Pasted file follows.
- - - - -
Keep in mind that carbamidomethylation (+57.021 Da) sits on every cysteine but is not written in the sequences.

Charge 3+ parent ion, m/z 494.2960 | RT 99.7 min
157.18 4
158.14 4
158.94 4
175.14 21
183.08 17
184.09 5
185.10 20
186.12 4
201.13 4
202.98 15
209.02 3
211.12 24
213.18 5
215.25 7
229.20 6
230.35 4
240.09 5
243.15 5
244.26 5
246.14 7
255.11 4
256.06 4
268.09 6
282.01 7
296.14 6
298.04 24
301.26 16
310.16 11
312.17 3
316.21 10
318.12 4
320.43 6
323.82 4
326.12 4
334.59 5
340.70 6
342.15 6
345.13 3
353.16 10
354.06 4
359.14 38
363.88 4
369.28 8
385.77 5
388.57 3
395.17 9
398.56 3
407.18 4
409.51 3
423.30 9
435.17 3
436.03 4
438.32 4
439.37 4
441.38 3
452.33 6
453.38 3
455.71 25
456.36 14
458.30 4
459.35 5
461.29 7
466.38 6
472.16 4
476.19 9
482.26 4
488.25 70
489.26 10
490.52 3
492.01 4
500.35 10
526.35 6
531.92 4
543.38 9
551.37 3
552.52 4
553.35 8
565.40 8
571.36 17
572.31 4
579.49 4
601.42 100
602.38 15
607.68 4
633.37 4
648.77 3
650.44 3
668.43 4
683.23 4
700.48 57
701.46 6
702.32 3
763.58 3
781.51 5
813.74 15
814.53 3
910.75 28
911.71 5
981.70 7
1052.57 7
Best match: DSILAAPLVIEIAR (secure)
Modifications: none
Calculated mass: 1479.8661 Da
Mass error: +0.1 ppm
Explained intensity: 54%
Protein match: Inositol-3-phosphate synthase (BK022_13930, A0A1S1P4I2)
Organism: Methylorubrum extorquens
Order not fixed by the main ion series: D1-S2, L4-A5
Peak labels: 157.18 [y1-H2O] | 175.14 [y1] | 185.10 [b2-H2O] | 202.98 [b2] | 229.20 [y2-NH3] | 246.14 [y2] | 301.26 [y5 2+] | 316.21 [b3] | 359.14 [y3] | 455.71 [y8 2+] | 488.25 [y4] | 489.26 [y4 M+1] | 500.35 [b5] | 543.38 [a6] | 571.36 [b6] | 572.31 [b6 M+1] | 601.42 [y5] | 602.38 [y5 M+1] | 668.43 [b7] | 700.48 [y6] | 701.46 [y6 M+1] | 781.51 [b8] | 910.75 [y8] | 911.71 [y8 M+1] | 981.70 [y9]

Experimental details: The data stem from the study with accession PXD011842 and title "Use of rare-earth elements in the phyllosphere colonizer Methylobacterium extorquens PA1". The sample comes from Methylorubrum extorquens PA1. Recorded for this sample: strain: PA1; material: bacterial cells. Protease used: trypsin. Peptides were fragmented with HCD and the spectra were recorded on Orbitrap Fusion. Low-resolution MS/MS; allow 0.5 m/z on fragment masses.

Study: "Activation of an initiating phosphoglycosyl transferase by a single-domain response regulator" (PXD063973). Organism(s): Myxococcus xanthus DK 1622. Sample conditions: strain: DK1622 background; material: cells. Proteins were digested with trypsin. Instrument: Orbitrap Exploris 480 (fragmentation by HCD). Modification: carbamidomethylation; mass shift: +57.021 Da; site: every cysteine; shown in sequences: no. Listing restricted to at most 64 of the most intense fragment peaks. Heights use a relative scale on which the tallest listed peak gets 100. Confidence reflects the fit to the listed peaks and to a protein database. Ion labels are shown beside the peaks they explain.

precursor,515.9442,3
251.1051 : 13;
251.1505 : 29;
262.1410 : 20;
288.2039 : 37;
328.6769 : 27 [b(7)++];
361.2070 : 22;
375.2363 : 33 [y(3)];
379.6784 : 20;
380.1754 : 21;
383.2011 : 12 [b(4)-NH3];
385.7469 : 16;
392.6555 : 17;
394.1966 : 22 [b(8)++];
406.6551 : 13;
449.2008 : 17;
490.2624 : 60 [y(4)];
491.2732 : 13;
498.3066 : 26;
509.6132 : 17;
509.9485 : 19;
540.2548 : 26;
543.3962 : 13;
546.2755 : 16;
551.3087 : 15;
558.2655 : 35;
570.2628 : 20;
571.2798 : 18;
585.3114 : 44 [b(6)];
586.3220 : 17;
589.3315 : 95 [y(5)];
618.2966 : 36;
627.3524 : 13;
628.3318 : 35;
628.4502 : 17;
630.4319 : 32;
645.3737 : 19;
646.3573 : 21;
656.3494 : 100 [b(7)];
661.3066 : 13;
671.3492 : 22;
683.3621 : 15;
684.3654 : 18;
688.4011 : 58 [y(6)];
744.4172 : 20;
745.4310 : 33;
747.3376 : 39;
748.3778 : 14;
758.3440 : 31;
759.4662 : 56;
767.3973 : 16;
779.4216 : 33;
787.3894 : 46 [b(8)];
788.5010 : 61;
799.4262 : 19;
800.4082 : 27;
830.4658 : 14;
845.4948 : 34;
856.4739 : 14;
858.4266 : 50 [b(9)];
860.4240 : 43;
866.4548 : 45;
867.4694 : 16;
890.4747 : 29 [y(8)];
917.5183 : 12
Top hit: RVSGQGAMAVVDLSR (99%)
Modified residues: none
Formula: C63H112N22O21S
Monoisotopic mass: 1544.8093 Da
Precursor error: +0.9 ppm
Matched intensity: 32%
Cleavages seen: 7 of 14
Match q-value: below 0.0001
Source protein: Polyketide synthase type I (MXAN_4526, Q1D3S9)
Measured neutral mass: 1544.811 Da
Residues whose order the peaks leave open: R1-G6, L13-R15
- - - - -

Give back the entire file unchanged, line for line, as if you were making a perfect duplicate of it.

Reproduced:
Keep in mind that carbamidomethylation (+57.021 Da) sits on every cysteine but is not written in the sequences.

Charge 3+ parent ion, m/z 494.2960 | RT 99.7 min
157.18 4
158.14 4
158.94 4
175.14 21
183.08 17
184.09 5
185.10 20
186.12 4
201.13 4
202.98 15
209.02 3
211.12 24
213.18 5
215.25 7
229.20 6
230.35 4
240.09 5
243.15 5
244.26 5
246.14 7
255.11 4
256.06 4
268.09 6
282.01 7
296.14 6
298.04 24
301.26 16
310.16 11
312.17 3
316.21 10
318.12 4
320.43 6
323.82 4
326.12 4
334.59 5
340.70 6
342.15 6
345.13 3
353.16 10
354.06 4
359.14 38
363.88 4
369.28 8
385.77 5
388.57 3
395.17 9
398.56 3
407.18 4
409.51 3
423.30 9
435.17 3
436.03 4
438.32 4
439.37 4
441.38 3
452.33 6
453.38 3
455.71 25
456.36 14
458.30 4
459.35 5
461.29 7
466.38 6
472.16 4
476.19 9
482.26 4
488.25 70
489.26 10
490.52 3
492.01 4
500.35 10
526.35 6
531.92 4
543.38 9
551.37 3
552.52 4
553.35 8
565.40 8
571.36 17
572.31 4
579.49 4
601.42 100
602.38 15
607.68 4
633.37 4
648.77 3
650.44 3
668.43 4
683.23 4
700.48 57
701.46 6
702.32 3
763.58 3
781.51 5
813.74 15
814.53 3
910.75 28
911.71 5
981.70 7
1052.57 7
Best match: DSILAAPLVIEIAR (secure)
Modifications: none
Calculated mass: 1479.8661 Da
Mass error: +0.1 ppm
Explained intensity: 54%
Protein match: Inositol-3-phosphate synthase (BK022_13930, A0A1S1P4I2)
Organism: Methylorubrum extorquens
Order not fixed by the main ion series: D1-S2, L4-A5
Peak labels: 157.18 [y1-H2O] | 175.14 [y1] | 185.10 [b2-H2O] | 202.98 [b2] | 229.20 [y2-NH3] | 246.14 [y2] | 301.26 [y5 2+] | 316.21 [b3] | 359.14 [y3] | 455.71 [y8 2+] | 488.25 [y4] | 489.26 [y4 M+1] | 500.35 [b5] | 543.38 [a6] | 571.36 [b6] | 572.31 [b6 M+1] | 601.42 [y5] | 602.38 [y5 M+1] | 668.43 [b7] | 700.48 [y6] | 701.46 [y6 M+1] | 781.51 [b8] | 910.75 [y8] | 911.71 [y8 M+1] | 981.70 [y9]

Experimental details: The data stem from the study with accession PXD011842 and title "Use of rare-earth elements in the phyllosphere colonizer Methylobacterium extorquens PA1". The sample comes from Methylorubrum extorquens PA1. Recorded for this sample: strain: PA1; material: bacterial cells. Protease used: trypsin. Peptides were fragmented with HCD and the spectra were recorded on Orbitrap Fusion. Low-resolution MS/MS; allow 0.5 m/z on fragment masses.

Study: "Activation of an initiating phosphoglycosyl transferase by a single-domain response regulator" (PXD063973). Organism(s): Myxococcus xanthus DK 1622. Sample conditions: strain: DK1622 background; material: cells. Proteins were digested with trypsin. Instrument: Orbitrap Exploris 480 (fragmentation by HCD). Modification: carbamidomethylation; mass shift: +57.021 Da; site: every cysteine; shown in sequences: no. Listing restricted to at most 64 of the most intense fragment peaks. Heights use a relative scale on which the tallest listed peak gets 100. Confidence reflects the fit to the listed peaks and to a protein database. Ion labels are shown beside the peaks they explain.

precursor,515.9442,3
251.1051 : 13;
251.1505 : 29;
262.1410 : 20;
288.2039 : 37;
328.6769 : 27 [b(7)++];
361.2070 : 22;
375.2363 : 33 [y(3)];
379.6784 : 20;
380.1754 : 21;
383.2011 : 12 [b(4)-NH3];
385.7469 : 16;
392.6555 : 17;
394.1966 : 22 [b(8)++];
406.6551 : 13;
449.2008 : 17;
490.2624 : 60 [y(4)];
491.2732 : 13;
498.3066 : 26;
509.6132 : 17;
509.9485 : 19;
540.2548 : 26;
543.3962 : 13;
546.2755 : 16;
551.3087 : 15;
558.2655 : 35;
570.2628 : 20;
571.2798 : 18;
585.3114 : 44 [b(6)];
586.3220 : 17;
589.3315 : 95 [y(5)];
618.2966 : 36;
627.3524 : 13;
628.3318 : 35;
628.4502 : 17;
630.4319 : 32;
645.3737 : 19;
646.3573 : 21;
656.3494 : 100 [b(7)];
661.3066 : 13;
671.3492 : 22;
683.3621 : 15;
684.3654 : 18;
688.4011 : 58 [y(6)];
744.4172 : 20;
745.4310 : 33;
747.3376 : 39;
748.3778 : 14;
758.3440 : 31;
759.4662 : 56;
767.3973 : 16;
779.4216 : 33;
787.3894 : 46 [b(8)];
788.5010 : 61;
799.4262 : 19;
800.4082 : 27;
830.4658 : 14;
845.4948 : 34;
856.4739 : 14;
858.4266 : 50 [b(9)];
860.4240 : 43;
866.4548 : 45;
867.4694 : 16;
890.4747 : 29 [y(8)];
917.5183 : 12
Top hit: RVSGQGAMAVVDLSR (99%)
Modified residues: none
Formula: C63H112N22O21S
Monoisotopic mass: 1544.8093 Da
Precursor error: +0.9 ppm
Matched intensity: 32%
Cleavages seen: 7 of 14
Match q-value: below 0.0001
Source protein: Polyketide synthase type I (MXAN_4526, Q1D3S9)
Measured neutral mass: 1544.811 Da
Residues whose order the peaks leave open: R1-G6, L13-R15